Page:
#ModinFrance For once India does not go with a begging bowl to #France… In fact it is probably the French that will be begging India this time!

The #Rafale fighter deal is stalled not only due to the high costs involved, but also due to disagreement on how the local component of fighters to be produced in India. Dassault has taken the position that it cannot guarantee the quality of the Hindustan Aeronautics Limited (HAL) built 108 Rafale fighters after the first 18 are imported. But many experts here say that this is a whim of Dassault and a lack of trust in the Made in India dear to Mr Modi. Dassault may want another local partner, like the private-sector giant Reliance Industries Limited (RIL), to complete the deal. RIL, with its $10 billion cash hoard, has already set up a defence sector business unit, Reliance Aerospace Technologies Pvt Ltd (RATPL), The initial estimation of $12 billion has also escalated to over $22 billion, which is twice as much as the cost of the Russian Sukhoi Su-30MKI fighter.

#Areva is in the fray for six new nuclear power plants in collaboration with Nuclear Power Corporation of India (NPCIL). But Areva has sought a tariff of `9.18 per unit, which India finds too expensive. Again the Russians or even the Americans have better offers.
In 2005, the Indian Navy ordered six Scorpene submarines, all to be built at the ministry of defence- owned Mazagon dock and elsewhere, with the last two to be fitted with an Indian air-independent propulsion (AIP) module. The first India-made Scorpene has just been been launched, 12 years behind schedule. Again costs have gone up by 50% and the Indian Government finds that the French are nor reliable in their deals
#Airbuses. Mr Modi will visit Toulouse the headquarters of Airbus. But Air India has been buying more Boeings latetly than Airbuses, so The French will try to woo Mr Modi. At last, India is the new China!

I am a French man and proud to be French, but nevertheless France’s record with India is abysmal & their attitude is often neo colonial
Nothing symbolises more than the car makers of France who have ventured into India. The fist one #Peugeot was a complete flop : Peugeot partnered with Mahindra to produce the 309 an obsolete car (even then) that had done well in Africa. The second one Renault, use its sub brand Dacia (a third class Romanian car manufacturer that #Renault bought) to market in India the Logan and Duster cars under the brand Renault, half a lie, as in France they are sold as Dacia and considered cars for the lower middle class. Any fool living India for more than a year could have told Renault that Indians like big cars, latest models, even if they cost money and Renault could easily have marketed in India some of its recent vehicles such ss the Megane or the Espace 5, which would do very well in India. The Japanese and Koreans have understood it long ago at India is a luxury market: look at the incredible success story of the Innova, and how today every fourth car in Delhi is an Audi or a Mercedes.. Instead the Logan and Duster are slowly fading way from Indian road. Is the economical section of the French embassy doing properly its job?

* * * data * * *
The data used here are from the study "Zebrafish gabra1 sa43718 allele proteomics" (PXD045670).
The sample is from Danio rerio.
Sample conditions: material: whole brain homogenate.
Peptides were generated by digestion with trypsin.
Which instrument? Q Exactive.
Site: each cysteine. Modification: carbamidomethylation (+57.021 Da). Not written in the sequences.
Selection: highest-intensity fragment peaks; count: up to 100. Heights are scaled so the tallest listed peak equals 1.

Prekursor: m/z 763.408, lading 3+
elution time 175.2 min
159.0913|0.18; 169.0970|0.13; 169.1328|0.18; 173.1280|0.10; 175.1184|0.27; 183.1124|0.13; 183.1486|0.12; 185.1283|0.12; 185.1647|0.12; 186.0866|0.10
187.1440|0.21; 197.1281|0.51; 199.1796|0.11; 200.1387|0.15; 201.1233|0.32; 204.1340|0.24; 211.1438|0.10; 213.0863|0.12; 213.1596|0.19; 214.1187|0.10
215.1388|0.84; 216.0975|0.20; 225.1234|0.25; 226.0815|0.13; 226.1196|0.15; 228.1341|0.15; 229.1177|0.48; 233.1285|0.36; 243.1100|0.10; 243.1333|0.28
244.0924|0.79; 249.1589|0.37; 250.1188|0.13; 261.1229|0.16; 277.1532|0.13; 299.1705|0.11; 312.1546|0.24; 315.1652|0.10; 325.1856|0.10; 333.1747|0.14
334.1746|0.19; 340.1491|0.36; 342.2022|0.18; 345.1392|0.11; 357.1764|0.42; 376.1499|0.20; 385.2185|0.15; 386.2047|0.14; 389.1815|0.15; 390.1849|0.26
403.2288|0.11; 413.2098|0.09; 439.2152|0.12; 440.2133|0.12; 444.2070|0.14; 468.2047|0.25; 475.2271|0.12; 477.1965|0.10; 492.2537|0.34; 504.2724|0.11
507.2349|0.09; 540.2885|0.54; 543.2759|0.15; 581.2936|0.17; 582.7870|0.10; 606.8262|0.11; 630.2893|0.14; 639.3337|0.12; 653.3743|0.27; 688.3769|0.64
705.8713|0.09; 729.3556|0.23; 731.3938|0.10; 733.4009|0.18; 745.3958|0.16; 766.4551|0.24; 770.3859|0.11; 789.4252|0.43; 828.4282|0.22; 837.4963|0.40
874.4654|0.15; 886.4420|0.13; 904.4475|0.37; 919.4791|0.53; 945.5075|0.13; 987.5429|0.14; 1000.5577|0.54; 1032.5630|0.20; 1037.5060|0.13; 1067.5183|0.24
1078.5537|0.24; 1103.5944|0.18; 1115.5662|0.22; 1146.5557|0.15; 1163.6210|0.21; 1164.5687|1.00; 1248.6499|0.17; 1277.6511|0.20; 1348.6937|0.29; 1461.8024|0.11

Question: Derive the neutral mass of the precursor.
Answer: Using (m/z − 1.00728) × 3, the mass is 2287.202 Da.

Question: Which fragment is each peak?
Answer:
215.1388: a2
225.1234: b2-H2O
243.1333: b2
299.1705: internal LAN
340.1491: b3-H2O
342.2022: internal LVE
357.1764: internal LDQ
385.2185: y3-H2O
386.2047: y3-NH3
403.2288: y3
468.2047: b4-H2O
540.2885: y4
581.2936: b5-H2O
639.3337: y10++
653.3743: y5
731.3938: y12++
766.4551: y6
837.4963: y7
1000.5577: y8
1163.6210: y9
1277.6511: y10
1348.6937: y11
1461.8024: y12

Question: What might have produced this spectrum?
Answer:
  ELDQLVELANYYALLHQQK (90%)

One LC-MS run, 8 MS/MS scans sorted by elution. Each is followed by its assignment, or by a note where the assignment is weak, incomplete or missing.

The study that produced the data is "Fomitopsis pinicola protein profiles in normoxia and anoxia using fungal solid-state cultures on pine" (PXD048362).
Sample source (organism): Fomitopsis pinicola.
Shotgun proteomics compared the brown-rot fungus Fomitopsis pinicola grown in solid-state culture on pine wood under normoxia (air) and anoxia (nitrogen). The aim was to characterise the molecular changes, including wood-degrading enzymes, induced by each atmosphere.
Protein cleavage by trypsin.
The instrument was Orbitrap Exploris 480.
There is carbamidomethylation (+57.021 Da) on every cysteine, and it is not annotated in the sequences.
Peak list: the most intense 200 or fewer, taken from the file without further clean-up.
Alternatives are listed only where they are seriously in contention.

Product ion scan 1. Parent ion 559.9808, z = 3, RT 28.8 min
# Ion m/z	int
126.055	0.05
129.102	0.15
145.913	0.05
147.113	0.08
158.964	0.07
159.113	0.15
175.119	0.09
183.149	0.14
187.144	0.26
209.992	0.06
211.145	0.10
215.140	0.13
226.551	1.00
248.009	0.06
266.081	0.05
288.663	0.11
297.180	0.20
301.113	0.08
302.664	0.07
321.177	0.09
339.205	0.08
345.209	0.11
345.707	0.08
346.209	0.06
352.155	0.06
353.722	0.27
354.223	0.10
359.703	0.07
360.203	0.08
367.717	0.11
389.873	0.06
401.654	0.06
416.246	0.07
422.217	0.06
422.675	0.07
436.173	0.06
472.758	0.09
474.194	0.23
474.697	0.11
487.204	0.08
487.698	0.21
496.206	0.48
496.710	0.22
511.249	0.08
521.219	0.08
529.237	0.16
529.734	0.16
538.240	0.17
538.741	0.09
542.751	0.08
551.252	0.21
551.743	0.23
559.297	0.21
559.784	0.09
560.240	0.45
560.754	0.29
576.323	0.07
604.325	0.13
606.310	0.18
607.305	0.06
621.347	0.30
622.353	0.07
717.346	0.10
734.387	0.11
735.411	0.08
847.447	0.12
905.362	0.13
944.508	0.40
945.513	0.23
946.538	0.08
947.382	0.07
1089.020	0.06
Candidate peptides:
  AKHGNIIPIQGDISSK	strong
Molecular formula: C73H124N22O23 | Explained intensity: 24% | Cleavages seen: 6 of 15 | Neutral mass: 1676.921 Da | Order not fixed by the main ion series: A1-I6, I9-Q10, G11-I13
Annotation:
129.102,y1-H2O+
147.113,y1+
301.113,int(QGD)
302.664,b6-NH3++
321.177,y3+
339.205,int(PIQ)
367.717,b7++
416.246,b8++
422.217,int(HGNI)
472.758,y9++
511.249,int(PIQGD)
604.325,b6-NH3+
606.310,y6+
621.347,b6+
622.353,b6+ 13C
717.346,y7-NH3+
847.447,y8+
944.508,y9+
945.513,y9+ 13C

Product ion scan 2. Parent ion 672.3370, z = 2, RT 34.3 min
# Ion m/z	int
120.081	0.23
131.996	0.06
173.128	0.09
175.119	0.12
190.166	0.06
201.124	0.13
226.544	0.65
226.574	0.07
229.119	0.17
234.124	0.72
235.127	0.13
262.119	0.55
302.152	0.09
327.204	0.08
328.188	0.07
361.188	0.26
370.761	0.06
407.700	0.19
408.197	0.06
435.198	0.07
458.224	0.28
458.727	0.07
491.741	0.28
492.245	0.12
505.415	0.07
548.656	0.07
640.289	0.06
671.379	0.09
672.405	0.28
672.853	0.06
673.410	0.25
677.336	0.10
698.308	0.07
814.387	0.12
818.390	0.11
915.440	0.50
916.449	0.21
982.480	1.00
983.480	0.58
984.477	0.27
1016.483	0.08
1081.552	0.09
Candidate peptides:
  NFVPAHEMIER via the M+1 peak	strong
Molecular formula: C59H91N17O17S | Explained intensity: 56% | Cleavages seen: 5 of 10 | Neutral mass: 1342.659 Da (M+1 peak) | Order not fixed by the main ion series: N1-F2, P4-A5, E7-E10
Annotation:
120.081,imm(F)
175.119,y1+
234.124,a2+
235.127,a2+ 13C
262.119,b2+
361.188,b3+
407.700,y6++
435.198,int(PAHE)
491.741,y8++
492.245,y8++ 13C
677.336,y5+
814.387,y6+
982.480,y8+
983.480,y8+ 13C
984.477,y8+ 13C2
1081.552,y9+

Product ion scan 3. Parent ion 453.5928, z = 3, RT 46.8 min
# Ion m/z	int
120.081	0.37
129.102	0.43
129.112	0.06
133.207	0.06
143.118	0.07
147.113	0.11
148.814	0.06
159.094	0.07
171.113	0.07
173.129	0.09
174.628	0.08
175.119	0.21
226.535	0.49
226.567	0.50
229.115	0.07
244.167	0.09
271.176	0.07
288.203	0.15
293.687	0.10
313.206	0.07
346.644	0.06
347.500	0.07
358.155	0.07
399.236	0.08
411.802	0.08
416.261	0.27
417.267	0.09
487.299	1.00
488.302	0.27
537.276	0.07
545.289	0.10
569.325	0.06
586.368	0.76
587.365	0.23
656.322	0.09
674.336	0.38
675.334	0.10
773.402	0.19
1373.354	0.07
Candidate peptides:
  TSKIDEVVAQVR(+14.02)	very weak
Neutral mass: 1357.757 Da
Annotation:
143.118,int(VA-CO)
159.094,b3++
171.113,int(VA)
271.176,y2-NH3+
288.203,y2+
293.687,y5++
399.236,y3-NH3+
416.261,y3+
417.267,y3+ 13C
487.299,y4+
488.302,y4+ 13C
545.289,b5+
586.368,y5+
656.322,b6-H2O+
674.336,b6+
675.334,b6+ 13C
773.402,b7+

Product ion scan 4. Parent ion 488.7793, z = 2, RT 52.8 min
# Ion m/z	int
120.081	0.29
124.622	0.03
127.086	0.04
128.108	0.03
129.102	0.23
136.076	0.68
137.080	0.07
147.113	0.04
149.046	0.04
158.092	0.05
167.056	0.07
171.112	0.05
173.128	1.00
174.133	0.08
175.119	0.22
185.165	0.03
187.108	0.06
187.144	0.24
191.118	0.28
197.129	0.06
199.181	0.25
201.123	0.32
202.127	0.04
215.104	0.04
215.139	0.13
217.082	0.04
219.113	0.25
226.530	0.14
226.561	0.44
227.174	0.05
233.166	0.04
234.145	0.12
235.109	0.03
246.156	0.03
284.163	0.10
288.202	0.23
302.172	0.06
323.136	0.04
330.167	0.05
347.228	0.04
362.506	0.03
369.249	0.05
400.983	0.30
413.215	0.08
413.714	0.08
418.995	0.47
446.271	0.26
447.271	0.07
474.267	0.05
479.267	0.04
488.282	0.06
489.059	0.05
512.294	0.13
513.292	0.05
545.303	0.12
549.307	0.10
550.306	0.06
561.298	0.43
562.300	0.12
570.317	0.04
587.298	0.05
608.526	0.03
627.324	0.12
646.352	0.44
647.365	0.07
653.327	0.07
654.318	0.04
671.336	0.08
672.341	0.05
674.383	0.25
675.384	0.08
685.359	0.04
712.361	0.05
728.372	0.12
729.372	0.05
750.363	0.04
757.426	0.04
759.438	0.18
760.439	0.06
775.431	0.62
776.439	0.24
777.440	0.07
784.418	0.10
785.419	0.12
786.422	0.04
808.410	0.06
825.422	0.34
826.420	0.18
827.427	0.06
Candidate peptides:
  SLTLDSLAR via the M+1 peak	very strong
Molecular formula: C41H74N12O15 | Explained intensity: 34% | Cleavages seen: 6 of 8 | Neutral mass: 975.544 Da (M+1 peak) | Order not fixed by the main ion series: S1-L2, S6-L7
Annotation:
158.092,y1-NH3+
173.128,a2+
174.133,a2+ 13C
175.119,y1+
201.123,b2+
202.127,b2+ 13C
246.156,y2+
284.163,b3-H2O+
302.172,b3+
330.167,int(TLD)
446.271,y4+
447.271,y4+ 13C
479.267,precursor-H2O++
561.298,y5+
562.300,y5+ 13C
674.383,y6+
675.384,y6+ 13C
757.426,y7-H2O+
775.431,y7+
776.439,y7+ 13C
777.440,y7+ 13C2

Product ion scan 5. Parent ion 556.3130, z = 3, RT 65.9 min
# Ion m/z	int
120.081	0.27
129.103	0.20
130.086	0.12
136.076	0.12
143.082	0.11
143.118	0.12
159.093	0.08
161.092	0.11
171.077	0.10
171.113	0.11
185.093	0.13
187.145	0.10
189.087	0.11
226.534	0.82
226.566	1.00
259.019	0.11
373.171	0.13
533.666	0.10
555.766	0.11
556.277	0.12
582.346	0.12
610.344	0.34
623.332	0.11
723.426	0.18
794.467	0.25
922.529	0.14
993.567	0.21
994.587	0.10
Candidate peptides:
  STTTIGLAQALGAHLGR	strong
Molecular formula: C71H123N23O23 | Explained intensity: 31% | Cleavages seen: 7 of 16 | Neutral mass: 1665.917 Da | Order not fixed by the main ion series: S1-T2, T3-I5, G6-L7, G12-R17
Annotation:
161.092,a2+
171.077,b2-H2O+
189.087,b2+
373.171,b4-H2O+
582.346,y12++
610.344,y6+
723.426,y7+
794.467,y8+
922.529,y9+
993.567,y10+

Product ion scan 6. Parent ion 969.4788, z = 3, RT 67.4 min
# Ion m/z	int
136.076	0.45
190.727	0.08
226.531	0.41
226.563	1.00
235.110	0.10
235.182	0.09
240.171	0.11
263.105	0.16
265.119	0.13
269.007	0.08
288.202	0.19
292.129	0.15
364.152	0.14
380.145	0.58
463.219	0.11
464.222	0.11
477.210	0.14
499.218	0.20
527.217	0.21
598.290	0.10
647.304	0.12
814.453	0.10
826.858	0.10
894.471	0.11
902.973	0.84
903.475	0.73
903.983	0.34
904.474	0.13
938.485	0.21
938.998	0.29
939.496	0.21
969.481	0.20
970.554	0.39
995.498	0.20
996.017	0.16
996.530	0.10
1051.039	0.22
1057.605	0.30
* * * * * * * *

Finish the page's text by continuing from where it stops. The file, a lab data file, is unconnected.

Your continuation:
Let us talk about France’s airline #AirFrance was the last to fly from Chennai and the first to exit, when all the other companies have been flying from there profitably for two decades. It shows its arrogance and the fact that it does not care about the Indian market as its prices are more expensive than the other airlines, whereas its business class is one of the worst, without any real flat beds.

On the overall economic front, France is still not much of a reliable partner ,with bilateral trade of about eight billion euros. This is less than India’s trade with all of France’s neighbours such as Germany, Belgium, the United Kingdom, Netherlands and Italy. From 2000 onwards the total FDI in India was close to $900 billion. France’s contribution was below $15 billion or about 2%.
It is also sad that the French Foreign Minister and the French embassy in Delhi still dance to the tunes of the French Indologists of the CNRS, who are all close to the JNU or such outdated historians like close Romila Thapar’s. As a result, whenever they appear in French televisions or write in French newspapers, as they will invariably do before Mr Modi’s visit, they speak about poverty, slums, caste problems, Hindu ‘fundamentalism’ and India being a ‘soft’ power, never able to compete with China. This in turn influences wrongly the French diplomats and business men, who all read newspapers such a Left leaning Le Monde, or watch Government owned France 2, not a great friend of India (it recently did a very negative piece on Sri Sri Ravi Shankar, without the French correspondent of France 2 based in Delhi, bothering to pay a visit to the Bangalore ashram of Sri Sri)